Cathy King grew up in the house her great-grandfather built in the Eastern Suburbs heartland of Bronte Beach and says there isn't much she wouldn't do to nurture the young men who've come through the Roosters system over the years – though she once had to draw the line at babysitting pet snakes.
The Roosters executive assistant is one of many women in rugby league who are unsung heroes to those who know them.
And for all the lengths she's gone to to help and mentor numerous rugby league players over the years, it is the currently maturing crop of once-troubled young stars who bring a tear of pride to her eye.
King took an administrative role at Easts Leagues back in the early 1990s and worked there for a decade before moving into a full-time role at the Roosters where she eventually moved into her current role as an executive assistant looking after the coach, CEO and recruitment manager.
Showing her all-round skills and value to the club, King also took over the vacant football manager responsibilities in 2010-11 in a move she says broadened her understanding of the sport.
"In 2010-11 we didn't have a football manager so the role became executive assistant/football manager, so that was pretty unusual for a female to be a footy manager at a club," King tells NRL.com.
"That gave me a great understanding of the game and even better understanding of how it works."
King praises the culture at the club where she says the female office staff representation has grown from just two when she started to almost 15 now – around half the total. But even back in the early days King says she never felt disadvantaged in terms of opportunities because she was female.
"It is a male dominated sport, however I'm very fortunate here at the Roosters to work with some incredible management and coaches that have allowed myself and the other girls to perform their roles where it hasn't been an issue for us," she says.
"For me it doesn't come down to gender, it's just who's the right person for the job and that's why I've loved it so much, that's what the Roosters are about. They've embraced having women here."
King says she is "blessed" to be in the role she is – and given the choice of having any job in the world, wouldn't make a change from where she is now.
"I'm born and bred Eastern suburbs, lived in Bronte all my life with my family. My family were always Roosters supporters," she says.
"We've been in our house since 1905… My great grandfather built the house that we're in at Bronte Beach.
"If I had a choice of doing what I could do anywhere, any job in the world [I wouldn't change it], I'm just lucky it's landed this way, it's just worked out."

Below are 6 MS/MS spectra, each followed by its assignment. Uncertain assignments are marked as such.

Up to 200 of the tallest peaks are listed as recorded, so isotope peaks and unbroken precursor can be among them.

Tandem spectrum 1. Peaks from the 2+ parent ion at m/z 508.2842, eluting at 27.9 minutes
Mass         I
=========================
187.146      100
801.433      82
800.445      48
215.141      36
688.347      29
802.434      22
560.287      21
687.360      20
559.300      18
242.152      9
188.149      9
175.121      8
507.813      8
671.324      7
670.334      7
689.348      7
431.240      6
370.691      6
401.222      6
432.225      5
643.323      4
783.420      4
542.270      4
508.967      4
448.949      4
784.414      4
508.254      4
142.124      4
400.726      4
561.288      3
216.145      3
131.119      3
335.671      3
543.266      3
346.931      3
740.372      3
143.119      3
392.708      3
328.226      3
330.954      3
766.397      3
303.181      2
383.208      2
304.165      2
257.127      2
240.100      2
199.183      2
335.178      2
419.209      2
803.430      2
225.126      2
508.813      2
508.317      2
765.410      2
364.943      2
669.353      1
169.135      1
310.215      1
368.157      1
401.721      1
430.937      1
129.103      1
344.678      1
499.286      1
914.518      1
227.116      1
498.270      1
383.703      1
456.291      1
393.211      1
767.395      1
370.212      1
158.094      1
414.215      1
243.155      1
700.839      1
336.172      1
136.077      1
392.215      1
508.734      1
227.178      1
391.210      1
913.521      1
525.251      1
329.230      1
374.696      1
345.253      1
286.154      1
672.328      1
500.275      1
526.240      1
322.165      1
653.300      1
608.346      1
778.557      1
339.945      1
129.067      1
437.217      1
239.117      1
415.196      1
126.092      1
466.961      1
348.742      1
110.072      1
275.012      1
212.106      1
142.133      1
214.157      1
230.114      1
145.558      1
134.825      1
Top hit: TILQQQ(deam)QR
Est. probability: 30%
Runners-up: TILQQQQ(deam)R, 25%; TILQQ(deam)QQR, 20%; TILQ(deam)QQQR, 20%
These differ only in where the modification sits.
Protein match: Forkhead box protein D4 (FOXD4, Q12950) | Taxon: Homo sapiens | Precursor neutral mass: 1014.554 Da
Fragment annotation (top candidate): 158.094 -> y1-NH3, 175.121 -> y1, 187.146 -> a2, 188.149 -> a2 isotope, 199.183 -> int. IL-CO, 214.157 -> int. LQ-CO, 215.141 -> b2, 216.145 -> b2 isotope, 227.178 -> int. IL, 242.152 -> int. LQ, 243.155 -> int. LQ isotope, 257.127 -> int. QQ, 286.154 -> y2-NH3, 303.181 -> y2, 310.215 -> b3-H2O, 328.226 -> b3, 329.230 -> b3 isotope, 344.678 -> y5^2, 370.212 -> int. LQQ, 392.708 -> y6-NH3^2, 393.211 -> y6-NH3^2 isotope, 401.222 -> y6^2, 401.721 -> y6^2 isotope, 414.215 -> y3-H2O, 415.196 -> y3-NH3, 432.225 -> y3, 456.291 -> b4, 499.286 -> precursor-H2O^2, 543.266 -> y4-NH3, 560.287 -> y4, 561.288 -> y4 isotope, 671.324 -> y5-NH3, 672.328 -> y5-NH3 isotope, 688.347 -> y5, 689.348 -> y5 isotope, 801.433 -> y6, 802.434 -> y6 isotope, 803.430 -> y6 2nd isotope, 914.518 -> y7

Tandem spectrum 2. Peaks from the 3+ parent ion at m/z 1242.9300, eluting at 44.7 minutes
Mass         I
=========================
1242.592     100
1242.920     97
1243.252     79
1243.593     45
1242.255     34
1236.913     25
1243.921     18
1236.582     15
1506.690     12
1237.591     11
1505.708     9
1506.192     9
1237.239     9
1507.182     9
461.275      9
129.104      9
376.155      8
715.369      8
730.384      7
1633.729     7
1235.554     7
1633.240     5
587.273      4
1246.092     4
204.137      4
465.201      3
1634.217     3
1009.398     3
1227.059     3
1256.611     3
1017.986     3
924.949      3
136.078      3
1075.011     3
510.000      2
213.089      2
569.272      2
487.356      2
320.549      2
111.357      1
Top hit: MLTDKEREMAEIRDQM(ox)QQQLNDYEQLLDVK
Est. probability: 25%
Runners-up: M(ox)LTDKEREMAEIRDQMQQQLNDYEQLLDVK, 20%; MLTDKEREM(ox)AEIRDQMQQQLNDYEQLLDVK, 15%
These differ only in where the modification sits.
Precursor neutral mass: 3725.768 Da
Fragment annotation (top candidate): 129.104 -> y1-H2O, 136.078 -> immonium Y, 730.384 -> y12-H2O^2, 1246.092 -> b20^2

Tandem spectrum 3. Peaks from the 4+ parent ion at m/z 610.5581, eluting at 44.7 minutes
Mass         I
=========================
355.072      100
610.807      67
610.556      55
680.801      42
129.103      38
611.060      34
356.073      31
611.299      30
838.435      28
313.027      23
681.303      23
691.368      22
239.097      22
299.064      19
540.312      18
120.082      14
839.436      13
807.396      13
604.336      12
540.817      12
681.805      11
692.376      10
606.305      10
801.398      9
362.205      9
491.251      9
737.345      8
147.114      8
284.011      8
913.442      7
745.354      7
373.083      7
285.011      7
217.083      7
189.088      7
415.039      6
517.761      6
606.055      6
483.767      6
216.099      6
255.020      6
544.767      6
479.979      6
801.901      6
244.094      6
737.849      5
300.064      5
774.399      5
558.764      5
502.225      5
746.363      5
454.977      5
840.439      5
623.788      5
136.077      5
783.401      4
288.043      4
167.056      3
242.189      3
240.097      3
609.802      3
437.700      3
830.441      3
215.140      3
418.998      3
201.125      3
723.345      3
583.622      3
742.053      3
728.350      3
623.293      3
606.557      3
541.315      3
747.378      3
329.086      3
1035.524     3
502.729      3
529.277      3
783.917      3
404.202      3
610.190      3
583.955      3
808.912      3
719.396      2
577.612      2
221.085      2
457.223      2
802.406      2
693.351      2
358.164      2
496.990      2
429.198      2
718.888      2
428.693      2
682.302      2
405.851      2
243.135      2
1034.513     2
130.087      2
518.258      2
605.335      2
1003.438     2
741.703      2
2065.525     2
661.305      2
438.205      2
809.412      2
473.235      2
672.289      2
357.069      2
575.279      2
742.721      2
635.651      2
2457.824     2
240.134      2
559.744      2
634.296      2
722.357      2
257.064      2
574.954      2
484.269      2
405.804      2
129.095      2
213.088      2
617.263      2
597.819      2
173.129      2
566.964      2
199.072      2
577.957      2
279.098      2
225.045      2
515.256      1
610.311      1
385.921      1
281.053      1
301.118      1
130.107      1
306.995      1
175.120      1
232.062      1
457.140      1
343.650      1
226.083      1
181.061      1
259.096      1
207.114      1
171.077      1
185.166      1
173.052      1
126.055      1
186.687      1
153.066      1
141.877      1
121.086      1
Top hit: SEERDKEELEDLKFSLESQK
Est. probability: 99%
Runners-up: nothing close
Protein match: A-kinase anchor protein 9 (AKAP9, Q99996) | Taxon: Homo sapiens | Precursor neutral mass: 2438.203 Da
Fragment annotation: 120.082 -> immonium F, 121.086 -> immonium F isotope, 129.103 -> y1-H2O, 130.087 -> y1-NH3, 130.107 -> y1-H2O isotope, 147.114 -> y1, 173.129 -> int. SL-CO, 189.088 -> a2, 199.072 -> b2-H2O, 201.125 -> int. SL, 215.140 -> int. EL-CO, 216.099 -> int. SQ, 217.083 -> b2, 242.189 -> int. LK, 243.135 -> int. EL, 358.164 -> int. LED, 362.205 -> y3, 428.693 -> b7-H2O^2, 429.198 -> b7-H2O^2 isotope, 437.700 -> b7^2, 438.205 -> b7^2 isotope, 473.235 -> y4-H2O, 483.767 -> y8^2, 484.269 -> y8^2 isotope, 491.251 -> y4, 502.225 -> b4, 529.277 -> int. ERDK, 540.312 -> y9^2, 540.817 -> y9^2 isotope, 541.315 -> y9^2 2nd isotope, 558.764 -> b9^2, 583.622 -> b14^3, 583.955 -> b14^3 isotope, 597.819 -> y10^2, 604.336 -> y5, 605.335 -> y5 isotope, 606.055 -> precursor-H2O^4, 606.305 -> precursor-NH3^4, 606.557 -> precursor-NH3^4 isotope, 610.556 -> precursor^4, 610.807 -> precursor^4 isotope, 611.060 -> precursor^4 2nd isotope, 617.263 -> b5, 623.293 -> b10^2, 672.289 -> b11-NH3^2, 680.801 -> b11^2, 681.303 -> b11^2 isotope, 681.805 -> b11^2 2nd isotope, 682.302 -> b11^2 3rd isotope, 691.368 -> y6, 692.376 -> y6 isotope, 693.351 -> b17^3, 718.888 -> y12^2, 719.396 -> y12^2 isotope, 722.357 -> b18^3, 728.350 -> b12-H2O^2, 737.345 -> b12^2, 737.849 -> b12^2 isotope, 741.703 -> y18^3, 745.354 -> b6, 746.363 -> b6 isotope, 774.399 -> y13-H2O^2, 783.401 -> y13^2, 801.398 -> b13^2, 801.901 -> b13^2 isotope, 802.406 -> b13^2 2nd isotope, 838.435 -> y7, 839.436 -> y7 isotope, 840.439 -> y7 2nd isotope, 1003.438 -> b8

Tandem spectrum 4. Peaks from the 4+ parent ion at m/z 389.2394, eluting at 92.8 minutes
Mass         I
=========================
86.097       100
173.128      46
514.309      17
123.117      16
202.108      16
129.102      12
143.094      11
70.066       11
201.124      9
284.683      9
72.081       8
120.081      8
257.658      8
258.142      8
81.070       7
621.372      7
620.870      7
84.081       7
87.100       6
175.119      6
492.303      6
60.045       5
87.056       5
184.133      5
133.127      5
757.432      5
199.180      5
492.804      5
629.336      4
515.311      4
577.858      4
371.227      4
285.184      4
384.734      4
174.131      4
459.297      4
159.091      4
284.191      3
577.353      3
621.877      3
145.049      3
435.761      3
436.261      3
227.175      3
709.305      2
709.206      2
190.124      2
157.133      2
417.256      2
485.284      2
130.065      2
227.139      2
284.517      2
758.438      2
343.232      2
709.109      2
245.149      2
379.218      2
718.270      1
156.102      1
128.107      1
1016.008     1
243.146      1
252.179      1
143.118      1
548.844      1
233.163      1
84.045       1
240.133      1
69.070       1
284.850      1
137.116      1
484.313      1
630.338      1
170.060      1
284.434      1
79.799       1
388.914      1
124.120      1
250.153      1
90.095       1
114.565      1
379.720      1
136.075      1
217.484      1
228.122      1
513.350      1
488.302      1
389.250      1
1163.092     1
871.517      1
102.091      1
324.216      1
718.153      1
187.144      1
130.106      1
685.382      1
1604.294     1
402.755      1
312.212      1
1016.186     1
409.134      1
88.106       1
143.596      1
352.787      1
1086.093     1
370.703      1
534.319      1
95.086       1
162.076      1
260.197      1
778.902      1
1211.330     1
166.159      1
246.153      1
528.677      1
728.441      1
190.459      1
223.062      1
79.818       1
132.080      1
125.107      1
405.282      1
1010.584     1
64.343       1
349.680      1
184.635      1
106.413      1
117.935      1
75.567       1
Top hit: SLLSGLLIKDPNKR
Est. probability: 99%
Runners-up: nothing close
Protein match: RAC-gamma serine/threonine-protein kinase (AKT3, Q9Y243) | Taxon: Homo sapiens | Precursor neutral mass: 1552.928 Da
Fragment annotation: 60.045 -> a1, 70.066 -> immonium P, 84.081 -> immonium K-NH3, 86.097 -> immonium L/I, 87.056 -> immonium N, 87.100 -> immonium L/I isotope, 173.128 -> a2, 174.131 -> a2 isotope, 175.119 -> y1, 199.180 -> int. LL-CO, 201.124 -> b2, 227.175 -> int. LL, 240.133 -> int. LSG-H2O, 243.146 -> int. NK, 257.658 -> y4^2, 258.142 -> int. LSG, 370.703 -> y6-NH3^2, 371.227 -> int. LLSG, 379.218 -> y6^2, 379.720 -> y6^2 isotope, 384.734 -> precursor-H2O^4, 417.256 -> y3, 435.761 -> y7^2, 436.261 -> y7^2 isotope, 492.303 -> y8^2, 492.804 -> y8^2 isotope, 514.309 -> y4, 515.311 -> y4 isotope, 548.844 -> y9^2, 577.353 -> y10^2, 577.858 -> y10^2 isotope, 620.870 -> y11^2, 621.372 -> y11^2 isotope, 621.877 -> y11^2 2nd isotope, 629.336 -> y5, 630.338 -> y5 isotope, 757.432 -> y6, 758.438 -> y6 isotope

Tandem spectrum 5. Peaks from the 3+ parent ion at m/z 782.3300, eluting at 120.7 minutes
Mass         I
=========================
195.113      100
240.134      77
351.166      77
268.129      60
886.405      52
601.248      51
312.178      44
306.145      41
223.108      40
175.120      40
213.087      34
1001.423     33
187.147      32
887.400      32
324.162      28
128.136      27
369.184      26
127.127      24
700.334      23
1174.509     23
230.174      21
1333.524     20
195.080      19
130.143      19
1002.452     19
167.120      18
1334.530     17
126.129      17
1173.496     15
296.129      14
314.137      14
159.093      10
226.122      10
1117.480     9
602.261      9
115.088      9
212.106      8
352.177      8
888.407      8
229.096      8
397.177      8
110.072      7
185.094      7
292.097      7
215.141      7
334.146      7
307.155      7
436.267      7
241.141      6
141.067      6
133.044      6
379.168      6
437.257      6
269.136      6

Reflecting on her time at the club and working closely with so many players who have come through the system, King says the fact the club has a relatively small junior base has meant many young players fly in after leaving their support bases at home and need some extra coddling.
"We're a family club and we don't have a big junior base so that means a lot of our players fly in and out. We've tried to make it like a home here for everybody," King says.
"We have people's kids coming in, we try and take the pressure off the players. There's lots of different things that have happened over the time you don't expect to happen. We look after people's babies during the day or go out and do things with them.
"There's pretty much nothing we won't do for them, we're here as a support for them."
King laughs recalling the one instance she had to say 'no' to a player – former Cowboys and Maroons hooker John Doyle, who spent the 2006 season at Bondi.
"Many years ago there was one player whose name was John Doyle and he came in and asked if we could look after his snakes!" King laughs.
"That's a true story, he arrived at the office with his snakes. That was probably the one thing we won't do."
King says one of the most gratifying parts of the job is when former players come back in and want to say hello, or when players who may have left end up staying at the club because of how welcome they were made to feel.
"The best part for us, it's really nice when the players do come back in, they want to say hello. They say 'we were always really well looked after at the Roosters'. If I can make a difference – when it comes to contract time if the difference between someone coming and staying is the way they were looked after, then I've done my job," King says.
There are plenty of players who she is proud to have been involved with but nominates the current crop of four young leaders as ones she is particularly proud of.
"I've been able to see four young boys that started here when they were 16 – Mitchell Pearce, Mitchell Aubusson, Shaun Kenny-Dowall and Jake Friend – they've been here since they were 16 years old and I've watched those guys grow and develop and play over 200 games for the club," she says.
"I'm really proud of that and I've been lucky to be part of the journey."
While there have been no shortage of highlights in her two decades at the club, King says the club's 2013 Grand Final win is a standout.
"Even though I didn't run on the field they all made me feel part of it and we all worked hard together. It was a special time," King says.
"The group of people that we had there that had worked so hard after having two really lean years and going through what we went through – that grand final was just rewards for those boys in particular that I just mentioned but everyone that worked hard so that was an incredibly special time.
"For me that's been really special because they're wonderful people and to be able to share that with them and see the way they've grown and developed into great young men, that's what my job's all about."